The final tale in Habit #1 is the Simmons written and Wendy Chin drawn "The Choice is Clear". Somehow, through the combination of Simmons' wonk and Chin's clean and children's television-like art, you don't have a clue as to where you've been, what your reading, or where the hell this story is going to go next. Once again, Simmons has succeed in kicking your staid sensibility out of the La-Z-Boy it has been reclining in while smoking its pipe and rubbing its paisley-sweater covered belly; now, upon the uncharted shag-carpeted ground, it is forced to flail about for some hand-hold to assist it in helping it regain its equilibrium. But there is nothing to grasp firmly, and the smiling, huge-eyed pack-llama that fills the final panel of this story will probably end up only guiding it to its doom.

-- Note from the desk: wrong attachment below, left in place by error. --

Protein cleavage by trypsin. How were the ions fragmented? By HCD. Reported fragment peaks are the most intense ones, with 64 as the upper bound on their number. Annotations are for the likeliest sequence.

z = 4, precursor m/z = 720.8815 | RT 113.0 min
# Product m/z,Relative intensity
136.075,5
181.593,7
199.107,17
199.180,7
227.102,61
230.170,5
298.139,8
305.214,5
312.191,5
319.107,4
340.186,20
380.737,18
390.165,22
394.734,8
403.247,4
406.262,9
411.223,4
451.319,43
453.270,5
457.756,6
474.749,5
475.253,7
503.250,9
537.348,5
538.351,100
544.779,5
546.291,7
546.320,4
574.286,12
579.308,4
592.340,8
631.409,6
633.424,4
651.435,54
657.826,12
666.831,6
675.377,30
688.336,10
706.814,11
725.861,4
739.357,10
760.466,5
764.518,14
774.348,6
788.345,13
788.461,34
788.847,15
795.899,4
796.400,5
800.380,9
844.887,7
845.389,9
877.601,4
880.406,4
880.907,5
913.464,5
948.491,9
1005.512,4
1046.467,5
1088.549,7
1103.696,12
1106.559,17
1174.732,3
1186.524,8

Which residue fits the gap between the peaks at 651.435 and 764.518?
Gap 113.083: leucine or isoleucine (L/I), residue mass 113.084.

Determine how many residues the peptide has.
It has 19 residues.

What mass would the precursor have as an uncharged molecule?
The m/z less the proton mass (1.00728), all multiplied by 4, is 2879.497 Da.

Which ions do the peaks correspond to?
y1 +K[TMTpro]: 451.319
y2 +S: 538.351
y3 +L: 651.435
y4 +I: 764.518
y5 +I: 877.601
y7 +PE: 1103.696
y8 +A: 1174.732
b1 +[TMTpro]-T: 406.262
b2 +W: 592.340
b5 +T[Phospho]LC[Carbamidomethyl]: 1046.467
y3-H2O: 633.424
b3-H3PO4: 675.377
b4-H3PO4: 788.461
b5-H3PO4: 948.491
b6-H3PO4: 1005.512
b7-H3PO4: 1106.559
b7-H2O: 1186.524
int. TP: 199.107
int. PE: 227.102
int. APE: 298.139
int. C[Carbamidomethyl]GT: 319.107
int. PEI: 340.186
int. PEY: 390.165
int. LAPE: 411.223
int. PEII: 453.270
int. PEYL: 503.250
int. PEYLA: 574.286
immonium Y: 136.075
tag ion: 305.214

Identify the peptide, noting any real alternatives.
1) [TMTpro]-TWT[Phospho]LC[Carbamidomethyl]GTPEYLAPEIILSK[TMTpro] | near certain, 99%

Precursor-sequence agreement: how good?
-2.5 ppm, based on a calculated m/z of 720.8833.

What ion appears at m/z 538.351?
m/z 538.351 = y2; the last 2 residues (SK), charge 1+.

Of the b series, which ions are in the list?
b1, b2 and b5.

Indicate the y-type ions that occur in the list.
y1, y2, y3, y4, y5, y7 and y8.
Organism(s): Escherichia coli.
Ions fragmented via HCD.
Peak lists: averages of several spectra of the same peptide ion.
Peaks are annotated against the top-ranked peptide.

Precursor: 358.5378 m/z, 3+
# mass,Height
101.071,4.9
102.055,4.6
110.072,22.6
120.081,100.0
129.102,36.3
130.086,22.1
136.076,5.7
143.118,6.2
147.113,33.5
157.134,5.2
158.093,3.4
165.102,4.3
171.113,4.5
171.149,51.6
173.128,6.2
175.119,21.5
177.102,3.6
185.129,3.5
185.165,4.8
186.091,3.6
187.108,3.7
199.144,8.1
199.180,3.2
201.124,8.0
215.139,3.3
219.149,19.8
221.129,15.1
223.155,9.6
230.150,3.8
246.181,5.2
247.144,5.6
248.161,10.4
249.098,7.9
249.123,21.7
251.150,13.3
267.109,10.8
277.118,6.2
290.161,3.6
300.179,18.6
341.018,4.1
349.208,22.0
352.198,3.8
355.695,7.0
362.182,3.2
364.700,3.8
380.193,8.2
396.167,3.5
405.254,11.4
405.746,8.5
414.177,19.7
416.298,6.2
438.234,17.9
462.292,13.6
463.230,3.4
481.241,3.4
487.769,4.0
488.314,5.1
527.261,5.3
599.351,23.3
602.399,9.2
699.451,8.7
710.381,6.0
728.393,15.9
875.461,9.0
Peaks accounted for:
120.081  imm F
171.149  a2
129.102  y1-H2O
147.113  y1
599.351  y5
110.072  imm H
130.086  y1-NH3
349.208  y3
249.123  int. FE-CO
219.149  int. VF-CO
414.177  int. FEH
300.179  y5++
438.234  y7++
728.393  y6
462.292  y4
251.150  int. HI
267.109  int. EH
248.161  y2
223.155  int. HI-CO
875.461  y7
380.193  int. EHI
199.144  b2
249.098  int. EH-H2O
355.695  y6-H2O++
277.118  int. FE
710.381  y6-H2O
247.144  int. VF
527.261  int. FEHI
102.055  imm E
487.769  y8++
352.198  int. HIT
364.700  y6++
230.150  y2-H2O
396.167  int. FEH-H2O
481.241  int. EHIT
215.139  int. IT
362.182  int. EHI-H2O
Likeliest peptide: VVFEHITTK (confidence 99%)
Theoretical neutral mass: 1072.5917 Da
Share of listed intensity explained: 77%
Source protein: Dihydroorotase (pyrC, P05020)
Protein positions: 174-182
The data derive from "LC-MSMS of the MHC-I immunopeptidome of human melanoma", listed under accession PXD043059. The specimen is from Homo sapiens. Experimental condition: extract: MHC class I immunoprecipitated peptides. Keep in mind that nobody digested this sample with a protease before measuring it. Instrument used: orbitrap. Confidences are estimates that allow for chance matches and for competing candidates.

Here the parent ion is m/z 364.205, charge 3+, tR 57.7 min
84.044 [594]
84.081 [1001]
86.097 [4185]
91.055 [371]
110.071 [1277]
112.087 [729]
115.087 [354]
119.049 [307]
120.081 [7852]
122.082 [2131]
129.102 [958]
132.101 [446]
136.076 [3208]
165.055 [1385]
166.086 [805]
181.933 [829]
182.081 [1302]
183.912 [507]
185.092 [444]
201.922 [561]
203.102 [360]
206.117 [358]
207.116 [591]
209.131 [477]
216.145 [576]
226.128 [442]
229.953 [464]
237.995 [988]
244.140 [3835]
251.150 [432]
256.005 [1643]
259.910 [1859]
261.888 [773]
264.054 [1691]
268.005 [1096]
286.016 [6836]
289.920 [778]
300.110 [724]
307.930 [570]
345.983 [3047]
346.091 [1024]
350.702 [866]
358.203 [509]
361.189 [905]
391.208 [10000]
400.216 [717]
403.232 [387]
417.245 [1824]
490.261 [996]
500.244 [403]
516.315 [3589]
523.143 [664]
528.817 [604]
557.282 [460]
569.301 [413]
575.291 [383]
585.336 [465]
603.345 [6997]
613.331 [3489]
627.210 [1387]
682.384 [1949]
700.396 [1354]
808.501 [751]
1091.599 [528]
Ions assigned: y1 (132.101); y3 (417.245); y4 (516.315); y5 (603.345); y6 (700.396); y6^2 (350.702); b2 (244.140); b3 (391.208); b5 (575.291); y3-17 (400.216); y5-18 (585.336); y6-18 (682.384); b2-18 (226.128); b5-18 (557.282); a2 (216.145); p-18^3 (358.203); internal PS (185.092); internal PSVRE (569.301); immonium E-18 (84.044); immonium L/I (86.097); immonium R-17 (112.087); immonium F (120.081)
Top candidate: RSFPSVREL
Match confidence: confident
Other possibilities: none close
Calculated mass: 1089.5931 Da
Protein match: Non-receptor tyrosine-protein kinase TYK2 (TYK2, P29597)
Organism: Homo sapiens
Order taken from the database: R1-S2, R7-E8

Yeah. It's like that.
So you might as well take off your pants when reading Habit #1, as there is no comfortable seating available. It is relentless in its quest to strip us naked anyway. Why not make things easier at the onset?
Because sometimes you got to get naked to see your true reflection in the mirror.
– Daniel Elkin
You can purchase Habit #1 from Oily Comics.
Like A Virus
(Ken Lowery / Robert Wilson IV / Jordan Boyd)
In a place that's a lot like Brooklyn, a strange event happens every Thursday: "It's this lady. She killer herself a long time ago. She relives her last moments before she jumps out the window and – splat!", as one indelicate person puts it. Only the most sensitive people can sense the suicide. One of those people is a woman named Felicity Bane, who is driven by curiosity and her own demons to investigate these bizarre events.